Falls prevention is the knockout blow to concussion issues in aged care

Last updated on 29 April 2024

Concussions are often underreported among older people because of fears it will impact independence. [Shutterstock]

Concussions and their ongoing impact on athletes have been at the forefront of countless news stories in recent years, but experts in the field are now raising awareness of concussion risks in older adults.

Not-for-profit organisation Connectivity (Traumatic Brain Injury Australia) is one of those advocating for increased knowledge of proper concussion management and prevention. 

Speaking to hello leaders, Connectivity Executive Officer Naomi Fuller said it’s important to emphasise the importance of seeking medical care if an aged care resident or client may have a concussion.

“Sport is bringing concussion to the forefront and many concussions do occur within sport. But the thing about concussions is more of them happen in the course of daily life; falls, car accidents, family or domestic violence situations and workplace accidents,” she said.

“It can be tricky to diagnose a concussion. A concussion can only be diagnosed through a clinical assessment with a medical health professional.”

“Concussions in older people are likely to be underreported due to a fear of losing independence or worrying their loved ones. If they have had a fall there may be an obvious bruise on their arm and someone may think that’s where they’ve hurt themselves, but may not think they hit their head or their brain moved within their skull.”

According to Connectivity, there are an estimated 200,000 cases of Traumatic Brain Injury in Australia each year with approximately 170,000 of those being concussions. As highlighted by Ms Fuller, just 16% of those concussions occur on a sporting field.

“Falls are one of the biggest causes of concussion. As people age there are different issues with mobility and health so they are in that higher-risk category,” she added.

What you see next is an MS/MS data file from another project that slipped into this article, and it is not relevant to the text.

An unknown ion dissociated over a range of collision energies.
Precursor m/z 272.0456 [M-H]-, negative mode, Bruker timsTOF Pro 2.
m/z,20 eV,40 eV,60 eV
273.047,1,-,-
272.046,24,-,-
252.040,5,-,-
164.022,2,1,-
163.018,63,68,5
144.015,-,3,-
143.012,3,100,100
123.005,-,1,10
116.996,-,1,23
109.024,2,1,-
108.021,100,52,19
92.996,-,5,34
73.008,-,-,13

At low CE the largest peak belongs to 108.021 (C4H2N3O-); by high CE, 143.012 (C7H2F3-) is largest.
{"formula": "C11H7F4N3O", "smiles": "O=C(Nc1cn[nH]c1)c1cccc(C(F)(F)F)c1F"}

“A force to your body that’s strong enough to make your brain move within your skull can cause a concussion. You don’t have to hit your head or be knocked out. You can be but often you’re not left unconscious from a concussion.”

There is added complexity to recognising the signs and symptoms of concussions in older people when co-morbidities are present. Memory problems caused by dementia, dizziness due to low blood pressure or the side effects of some medications can all be similar to concussion symptoms. 

Pre-existing health concerns may also result in lingering concussion symptoms, although that’s not always the case.

Bringing awareness to aged care settings

Ms Fuller praised aged care providers for their work in preventative falls programs as she said this is one of the best ways to reduce the risk of concussion. She said that anything aged care workers can do to prevent a concussion will have an impact. 

“Trying to prevent things, especially in older adults, can be done by continuing to encourage exercise, core strength and balance, ensuring that surroundings are safe and you’re removing any trip hazards, even regularly reviewing medicines just to make sure people are on the right medicine that doesn’t make them feel faint, or just checking their eyesight regularly,” she said.

Continuity of care providers was also highlighted as a way to recognise even subtle changes in resident or home care client behaviours. So where someone may already have dementia or be at a fall risk, rather than waiting for them to speak up – something they could be reluctant to do – the presence of a regular nurse or carer means any changes can be spotted. 

“We want people to better understand what a concussion is, the signs and symptoms and the red flags so they know most definitely when to seek immediate medical care,” Ms Fuller said.

“If people know and are aware of these issues then the management starts straight away rather than a person having a fall, keeping quiet, and only saying something one week later. It’s important to understand that with management, recovery outcomes will be better.”

Like most instances of healthcare, early intervention will reduce the risk of potential long-term side effects such as delayed recovery, ongoing confusion or dizziness and nausea or vomiting.

This awareness among aged care staff, and even family members, can ensure positive recovery outcomes every time a concussion occurs.

Aged care workers can access a Concussion in Older Adults Short Course to learn more about prevention and management, while there is also a general Concussion Short Course with more information.

traumatic brain injury
head injury
concussion awareness
Naomi Fuller